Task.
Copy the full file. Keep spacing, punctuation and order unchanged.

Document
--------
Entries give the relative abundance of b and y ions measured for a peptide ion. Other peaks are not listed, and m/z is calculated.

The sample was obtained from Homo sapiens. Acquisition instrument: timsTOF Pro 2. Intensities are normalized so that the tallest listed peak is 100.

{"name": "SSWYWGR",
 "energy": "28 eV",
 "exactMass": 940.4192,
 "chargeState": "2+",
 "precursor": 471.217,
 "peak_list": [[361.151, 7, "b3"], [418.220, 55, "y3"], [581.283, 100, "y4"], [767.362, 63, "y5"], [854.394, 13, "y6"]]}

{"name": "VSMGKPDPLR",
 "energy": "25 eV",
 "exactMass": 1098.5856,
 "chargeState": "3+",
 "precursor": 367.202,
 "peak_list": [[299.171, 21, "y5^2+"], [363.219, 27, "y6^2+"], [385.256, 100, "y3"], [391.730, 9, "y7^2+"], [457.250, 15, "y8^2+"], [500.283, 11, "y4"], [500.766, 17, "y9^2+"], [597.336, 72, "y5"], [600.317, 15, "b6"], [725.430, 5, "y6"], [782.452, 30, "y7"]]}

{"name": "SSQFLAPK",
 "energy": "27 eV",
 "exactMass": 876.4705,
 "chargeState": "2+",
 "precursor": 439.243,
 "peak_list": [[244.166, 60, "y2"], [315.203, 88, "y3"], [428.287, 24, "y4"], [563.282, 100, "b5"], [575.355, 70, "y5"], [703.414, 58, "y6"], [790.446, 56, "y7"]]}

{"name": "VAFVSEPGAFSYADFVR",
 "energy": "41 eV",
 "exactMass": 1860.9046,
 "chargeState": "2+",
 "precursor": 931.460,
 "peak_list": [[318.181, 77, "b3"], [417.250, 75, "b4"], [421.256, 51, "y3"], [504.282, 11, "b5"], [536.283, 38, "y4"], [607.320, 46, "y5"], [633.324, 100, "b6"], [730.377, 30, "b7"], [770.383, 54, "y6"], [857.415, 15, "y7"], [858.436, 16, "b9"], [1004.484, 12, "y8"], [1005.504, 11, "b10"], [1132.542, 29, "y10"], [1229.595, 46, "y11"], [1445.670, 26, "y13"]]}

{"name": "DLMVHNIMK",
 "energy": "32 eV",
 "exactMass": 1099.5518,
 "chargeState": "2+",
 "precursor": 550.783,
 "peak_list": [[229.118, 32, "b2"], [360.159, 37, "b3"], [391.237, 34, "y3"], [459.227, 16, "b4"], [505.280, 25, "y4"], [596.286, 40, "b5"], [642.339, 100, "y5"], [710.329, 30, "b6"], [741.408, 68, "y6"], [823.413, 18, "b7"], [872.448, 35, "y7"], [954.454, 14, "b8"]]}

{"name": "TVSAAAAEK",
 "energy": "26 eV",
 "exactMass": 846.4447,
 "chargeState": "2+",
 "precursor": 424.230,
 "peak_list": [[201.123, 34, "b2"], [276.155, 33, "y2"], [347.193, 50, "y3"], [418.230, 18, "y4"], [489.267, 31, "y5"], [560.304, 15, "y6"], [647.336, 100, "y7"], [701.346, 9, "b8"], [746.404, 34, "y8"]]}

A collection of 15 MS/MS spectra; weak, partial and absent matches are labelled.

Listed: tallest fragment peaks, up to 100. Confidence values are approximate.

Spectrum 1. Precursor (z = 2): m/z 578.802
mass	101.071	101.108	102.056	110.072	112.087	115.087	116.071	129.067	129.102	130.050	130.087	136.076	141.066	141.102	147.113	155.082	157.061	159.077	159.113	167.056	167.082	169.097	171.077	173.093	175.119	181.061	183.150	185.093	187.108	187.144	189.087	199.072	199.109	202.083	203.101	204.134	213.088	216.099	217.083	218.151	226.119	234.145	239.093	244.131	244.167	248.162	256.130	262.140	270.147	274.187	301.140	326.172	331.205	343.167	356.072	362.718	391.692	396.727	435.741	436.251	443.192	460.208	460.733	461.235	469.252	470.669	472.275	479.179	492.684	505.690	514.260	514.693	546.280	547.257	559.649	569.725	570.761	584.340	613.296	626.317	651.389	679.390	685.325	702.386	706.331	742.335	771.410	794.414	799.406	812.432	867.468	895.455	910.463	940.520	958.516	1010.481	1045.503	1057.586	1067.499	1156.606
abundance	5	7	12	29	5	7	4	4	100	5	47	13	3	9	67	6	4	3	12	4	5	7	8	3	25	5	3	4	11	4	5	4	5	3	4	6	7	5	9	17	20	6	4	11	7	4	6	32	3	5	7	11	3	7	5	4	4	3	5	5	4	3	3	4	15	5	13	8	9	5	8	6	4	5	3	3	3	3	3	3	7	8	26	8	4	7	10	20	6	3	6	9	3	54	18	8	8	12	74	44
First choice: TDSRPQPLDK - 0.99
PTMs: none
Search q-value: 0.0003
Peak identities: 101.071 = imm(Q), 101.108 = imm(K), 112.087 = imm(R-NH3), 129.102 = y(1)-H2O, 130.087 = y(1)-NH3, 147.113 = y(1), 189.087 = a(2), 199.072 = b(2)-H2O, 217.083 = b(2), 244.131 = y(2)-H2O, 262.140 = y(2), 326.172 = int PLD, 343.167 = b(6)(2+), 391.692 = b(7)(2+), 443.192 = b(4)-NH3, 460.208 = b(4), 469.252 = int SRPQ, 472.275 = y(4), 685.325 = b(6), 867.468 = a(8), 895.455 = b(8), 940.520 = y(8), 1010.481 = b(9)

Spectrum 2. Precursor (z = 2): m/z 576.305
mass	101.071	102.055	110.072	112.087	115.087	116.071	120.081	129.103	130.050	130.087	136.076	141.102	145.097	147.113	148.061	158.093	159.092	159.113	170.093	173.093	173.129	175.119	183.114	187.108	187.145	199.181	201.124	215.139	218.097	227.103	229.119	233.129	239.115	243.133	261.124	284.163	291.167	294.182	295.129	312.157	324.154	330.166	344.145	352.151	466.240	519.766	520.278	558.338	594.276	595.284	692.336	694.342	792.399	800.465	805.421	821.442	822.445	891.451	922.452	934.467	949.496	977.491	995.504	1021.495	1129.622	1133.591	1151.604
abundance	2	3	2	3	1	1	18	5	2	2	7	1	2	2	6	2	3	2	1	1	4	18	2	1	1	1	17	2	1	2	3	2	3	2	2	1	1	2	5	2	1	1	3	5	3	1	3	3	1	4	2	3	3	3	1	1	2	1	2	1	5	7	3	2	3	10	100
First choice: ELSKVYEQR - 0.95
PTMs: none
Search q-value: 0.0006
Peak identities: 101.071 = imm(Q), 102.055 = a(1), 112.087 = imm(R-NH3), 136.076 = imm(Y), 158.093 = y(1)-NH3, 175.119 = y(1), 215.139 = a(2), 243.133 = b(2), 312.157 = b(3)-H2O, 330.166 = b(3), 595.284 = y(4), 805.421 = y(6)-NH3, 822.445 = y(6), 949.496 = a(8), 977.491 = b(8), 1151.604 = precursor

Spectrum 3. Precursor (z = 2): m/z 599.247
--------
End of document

Entries give the relative abundance of b and y ions measured for a peptide ion. Other peaks are not listed, and m/z is calculated.

The sample was obtained from Homo sapiens. Acquisition instrument: timsTOF Pro 2. Intensities are normalized so that the tallest listed peak is 100.

{"name": "SSWYWGR",
 "energy": "28 eV",
 "exactMass": 940.4192,
 "chargeState": "2+",
 "precursor": 471.217,
 "peak_list": [[361.151, 7, "b3"], [418.220, 55, "y3"], [581.283, 100, "y4"], [767.362, 63, "y5"], [854.394, 13, "y6"]]}

{"name": "VSMGKPDPLR",
 "energy": "25 eV",
 "exactMass": 1098.5856,
 "chargeState": "3+",
 "precursor": 367.202,
 "peak_list": [[299.171, 21, "y5^2+"], [363.219, 27, "y6^2+"], [385.256, 100, "y3"], [391.730, 9, "y7^2+"], [457.250, 15, "y8^2+"], [500.283, 11, "y4"], [500.766, 17, "y9^2+"], [597.336, 72, "y5"], [600.317, 15, "b6"], [725.430, 5, "y6"], [782.452, 30, "y7"]]}

{"name": "SSQFLAPK",
 "energy": "27 eV",
 "exactMass": 876.4705,
 "chargeState": "2+",
 "precursor": 439.243,
 "peak_list": [[244.166, 60, "y2"], [315.203, 88, "y3"], [428.287, 24, "y4"], [563.282, 100, "b5"], [575.355, 70, "y5"], [703.414, 58, "y6"], [790.446, 56, "y7"]]}

{"name": "VAFVSEPGAFSYADFVR",
 "energy": "41 eV",
 "exactMass": 1860.9046,
 "chargeState": "2+",
 "precursor": 931.460,
 "peak_list": [[318.181, 77, "b3"], [417.250, 75, "b4"], [421.256, 51, "y3"], [504.282, 11, "b5"], [536.283, 38, "y4"], [607.320, 46, "y5"], [633.324, 100, "b6"], [730.377, 30, "b7"], [770.383, 54, "y6"], [857.415, 15, "y7"], [858.436, 16, "b9"], [1004.484, 12, "y8"], [1005.504, 11, "b10"], [1132.542, 29, "y10"], [1229.595, 46, "y11"], [1445.670, 26, "y13"]]}

{"name": "DLMVHNIMK",
 "energy": "32 eV",
 "exactMass": 1099.5518,
 "chargeState": "2+",
 "precursor": 550.783,
 "peak_list": [[229.118, 32, "b2"], [360.159, 37, "b3"], [391.237, 34, "y3"], [459.227, 16, "b4"], [505.280, 25, "y4"], [596.286, 40, "b5"], [642.339, 100, "y5"], [710.329, 30, "b6"], [741.408, 68, "y6"], [823.413, 18, "b7"], [872.448, 35, "y7"], [954.454, 14, "b8"]]}

{"name": "TVSAAAAEK",
 "energy": "26 eV",
 "exactMass": 846.4447,
 "chargeState": "2+",
 "precursor": 424.230,
 "peak_list": [[201.123, 34, "b2"], [276.155, 33, "y2"], [347.193, 50, "y3"], [418.230, 18, "y4"], [489.267, 31, "y5"], [560.304, 15, "y6"], [647.336, 100, "y7"], [701.346, 9, "b8"], [746.404, 34, "y8"]]}

A collection of 15 MS/MS spectra; weak, partial and absent matches are labelled.

Listed: tallest fragment peaks, up to 100. Confidence values are approximate.

Spectrum 1. Precursor (z = 2): m/z 578.802
mass	101.071	101.108	102.056	110.072	112.087	115.087	116.071	129.067	129.102	130.050	130.087	136.076	141.066	141.102	147.113	155.082	157.061	159.077	159.113	167.056	167.082	169.097	171.077	173.093	175.119	181.061	183.150	185.093	187.108	187.144	189.087	199.072	199.109	202.083	203.101	204.134	213.088	216.099	217.083	218.151	226.119	234.145	239.093	244.131	244.167	248.162	256.130	262.140	270.147	274.187	301.140	326.172	331.205	343.167	356.072	362.718	391.692	396.727	435.741	436.251	443.192	460.208	460.733	461.235	469.252	470.669	472.275	479.179	492.684	505.690	514.260	514.693	546.280	547.257	559.649	569.725	570.761	584.340	613.296	626.317	651.389	679.390	685.325	702.386	706.331	742.335	771.410	794.414	799.406	812.432	867.468	895.455	910.463	940.520	958.516	1010.481	1045.503	1057.586	1067.499	1156.606
abundance	5	7	12	29	5	7	4	4	100	5	47	13	3	9	67	6	4	3	12	4	5	7	8	3	25	5	3	4	11	4	5	4	5	3	4	6	7	5	9	17	20	6	4	11	7	4	6	32	3	5	7	11	3	7	5	4	4	3	5	5	4	3	3	4	15	5	13	8	9	5	8	6	4	5	3	3	3	3	3	3	7	8	26	8	4	7	10	20	6	3	6	9	3	54	18	8	8	12	74	44
First choice: TDSRPQPLDK - 0.99
PTMs: none
Search q-value: 0.0003
Peak identities: 101.071 = imm(Q), 101.108 = imm(K), 112.087 = imm(R-NH3), 129.102 = y(1)-H2O, 130.087 = y(1)-NH3, 147.113 = y(1), 189.087 = a(2), 199.072 = b(2)-H2O, 217.083 = b(2), 244.131 = y(2)-H2O, 262.140 = y(2), 326.172 = int PLD, 343.167 = b(6)(2+), 391.692 = b(7)(2+), 443.192 = b(4)-NH3, 460.208 = b(4), 469.252 = int SRPQ, 472.275 = y(4), 685.325 = b(6), 867.468 = a(8), 895.455 = b(8), 940.520 = y(8), 1010.481 = b(9)

Spectrum 2. Precursor (z = 2): m/z 576.305
mass	101.071	102.055	110.072	112.087	115.087	116.071	120.081	129.103	130.050	130.087	136.076	141.102	145.097	147.113	148.061	158.093	159.092	159.113	170.093	173.093	173.129	175.119	183.114	187.108	187.145	199.181	201.124	215.139	218.097	227.103	229.119	233.129	239.115	243.133	261.124	284.163	291.167	294.182	295.129	312.157	324.154	330.166	344.145	352.151	466.240	519.766	520.278	558.338	594.276	595.284	692.336	694.342	792.399	800.465	805.421	821.442	822.445	891.451	922.452	934.467	949.496	977.491	995.504	1021.495	1129.622	1133.591	1151.604
abundance	2	3	2	3	1	1	18	5	2	2	7	1	2	2	6	2	3	2	1	1	4	18	2	1	1	1	17	2	1	2	3	2	3	2	2	1	1	2	5	2	1	1	3	5	3	1	3	3	1	4	2	3	3	3	1	1	2	1	2	1	5	7	3	2	3	10	100
First choice: ELSKVYEQR - 0.95
PTMs: none
Search q-value: 0.0006
Peak identities: 101.071 = imm(Q), 102.055 = a(1), 112.087 = imm(R-NH3), 136.076 = imm(Y), 158.093 = y(1)-NH3, 175.119 = y(1), 215.139 = a(2), 243.133 = b(2), 312.157 = b(3)-H2O, 330.166 = b(3), 595.284 = y(4), 805.421 = y(6)-NH3, 822.445 = y(6), 949.496 = a(8), 977.491 = b(8), 1151.604 = precursor

Spectrum 3. Precursor (z = 2): m/z 599.247